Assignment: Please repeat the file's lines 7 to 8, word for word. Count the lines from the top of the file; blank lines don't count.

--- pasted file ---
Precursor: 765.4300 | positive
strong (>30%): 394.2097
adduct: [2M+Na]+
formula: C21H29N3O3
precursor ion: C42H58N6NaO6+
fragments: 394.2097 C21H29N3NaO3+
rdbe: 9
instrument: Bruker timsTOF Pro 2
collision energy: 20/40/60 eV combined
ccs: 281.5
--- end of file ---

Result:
rdbe: 9
instrument: Bruker timsTOF Pro 2